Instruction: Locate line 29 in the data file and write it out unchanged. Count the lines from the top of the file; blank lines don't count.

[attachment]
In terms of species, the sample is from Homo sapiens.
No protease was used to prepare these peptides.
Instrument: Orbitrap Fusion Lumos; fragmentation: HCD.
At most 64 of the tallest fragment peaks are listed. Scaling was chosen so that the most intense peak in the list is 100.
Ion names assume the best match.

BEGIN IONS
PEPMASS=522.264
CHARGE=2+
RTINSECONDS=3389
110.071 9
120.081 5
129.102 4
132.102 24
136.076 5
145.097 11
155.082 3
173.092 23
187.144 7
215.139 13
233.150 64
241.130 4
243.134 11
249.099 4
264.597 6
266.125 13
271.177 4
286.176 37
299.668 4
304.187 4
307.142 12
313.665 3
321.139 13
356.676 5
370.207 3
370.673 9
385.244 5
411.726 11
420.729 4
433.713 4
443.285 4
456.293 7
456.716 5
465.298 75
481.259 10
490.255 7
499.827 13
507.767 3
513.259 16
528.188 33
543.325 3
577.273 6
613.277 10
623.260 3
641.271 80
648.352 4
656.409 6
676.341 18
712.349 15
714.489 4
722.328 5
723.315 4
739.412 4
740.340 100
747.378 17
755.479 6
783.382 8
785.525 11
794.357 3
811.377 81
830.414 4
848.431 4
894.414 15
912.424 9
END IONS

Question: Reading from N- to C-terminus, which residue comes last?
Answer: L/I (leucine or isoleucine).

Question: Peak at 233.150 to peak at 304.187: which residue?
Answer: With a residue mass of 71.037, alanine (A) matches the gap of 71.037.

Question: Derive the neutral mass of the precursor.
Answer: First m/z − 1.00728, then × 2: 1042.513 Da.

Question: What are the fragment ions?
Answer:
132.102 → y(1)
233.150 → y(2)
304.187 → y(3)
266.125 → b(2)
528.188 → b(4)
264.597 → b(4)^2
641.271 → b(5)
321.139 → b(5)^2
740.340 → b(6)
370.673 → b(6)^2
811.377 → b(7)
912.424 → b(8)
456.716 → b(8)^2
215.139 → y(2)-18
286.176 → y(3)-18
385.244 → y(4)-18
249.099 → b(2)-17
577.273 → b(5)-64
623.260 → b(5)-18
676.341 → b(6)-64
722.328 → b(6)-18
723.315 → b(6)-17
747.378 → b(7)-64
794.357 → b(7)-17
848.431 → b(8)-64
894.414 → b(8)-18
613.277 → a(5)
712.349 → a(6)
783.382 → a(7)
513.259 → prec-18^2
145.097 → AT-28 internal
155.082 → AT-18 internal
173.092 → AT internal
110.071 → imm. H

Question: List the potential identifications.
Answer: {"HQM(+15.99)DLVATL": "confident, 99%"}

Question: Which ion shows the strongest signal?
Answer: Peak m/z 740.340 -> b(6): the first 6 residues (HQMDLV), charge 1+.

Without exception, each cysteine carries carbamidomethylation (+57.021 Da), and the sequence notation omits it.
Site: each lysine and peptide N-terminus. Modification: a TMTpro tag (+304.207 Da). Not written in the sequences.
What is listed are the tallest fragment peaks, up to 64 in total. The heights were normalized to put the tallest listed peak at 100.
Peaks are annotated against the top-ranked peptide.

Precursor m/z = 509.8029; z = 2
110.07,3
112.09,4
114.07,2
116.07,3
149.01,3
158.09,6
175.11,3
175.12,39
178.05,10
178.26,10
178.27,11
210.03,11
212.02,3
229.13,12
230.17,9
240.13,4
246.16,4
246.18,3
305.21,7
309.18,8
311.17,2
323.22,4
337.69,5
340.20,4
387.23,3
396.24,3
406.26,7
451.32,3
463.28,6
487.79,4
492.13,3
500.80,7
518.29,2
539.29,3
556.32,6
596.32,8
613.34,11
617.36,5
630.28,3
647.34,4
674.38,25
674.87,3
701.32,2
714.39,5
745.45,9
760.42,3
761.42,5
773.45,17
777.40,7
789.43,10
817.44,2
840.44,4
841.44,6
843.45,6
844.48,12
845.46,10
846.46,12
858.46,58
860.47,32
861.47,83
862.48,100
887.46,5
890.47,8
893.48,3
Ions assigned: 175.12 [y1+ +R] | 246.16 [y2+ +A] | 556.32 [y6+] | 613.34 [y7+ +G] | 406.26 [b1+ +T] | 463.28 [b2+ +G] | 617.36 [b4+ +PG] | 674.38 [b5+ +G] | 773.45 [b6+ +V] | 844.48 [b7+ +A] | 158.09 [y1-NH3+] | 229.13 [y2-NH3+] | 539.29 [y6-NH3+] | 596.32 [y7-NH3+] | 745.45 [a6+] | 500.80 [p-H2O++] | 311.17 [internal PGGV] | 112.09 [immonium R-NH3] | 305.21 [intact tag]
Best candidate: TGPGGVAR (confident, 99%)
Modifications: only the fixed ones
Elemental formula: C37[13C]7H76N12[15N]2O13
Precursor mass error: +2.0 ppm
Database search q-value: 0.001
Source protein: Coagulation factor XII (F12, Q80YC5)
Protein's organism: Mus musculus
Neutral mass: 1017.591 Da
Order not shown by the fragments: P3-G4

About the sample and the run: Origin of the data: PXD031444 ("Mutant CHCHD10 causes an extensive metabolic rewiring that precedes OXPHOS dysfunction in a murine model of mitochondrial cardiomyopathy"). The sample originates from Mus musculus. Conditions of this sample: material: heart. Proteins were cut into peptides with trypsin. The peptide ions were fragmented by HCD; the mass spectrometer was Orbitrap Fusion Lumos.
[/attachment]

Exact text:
304.187 4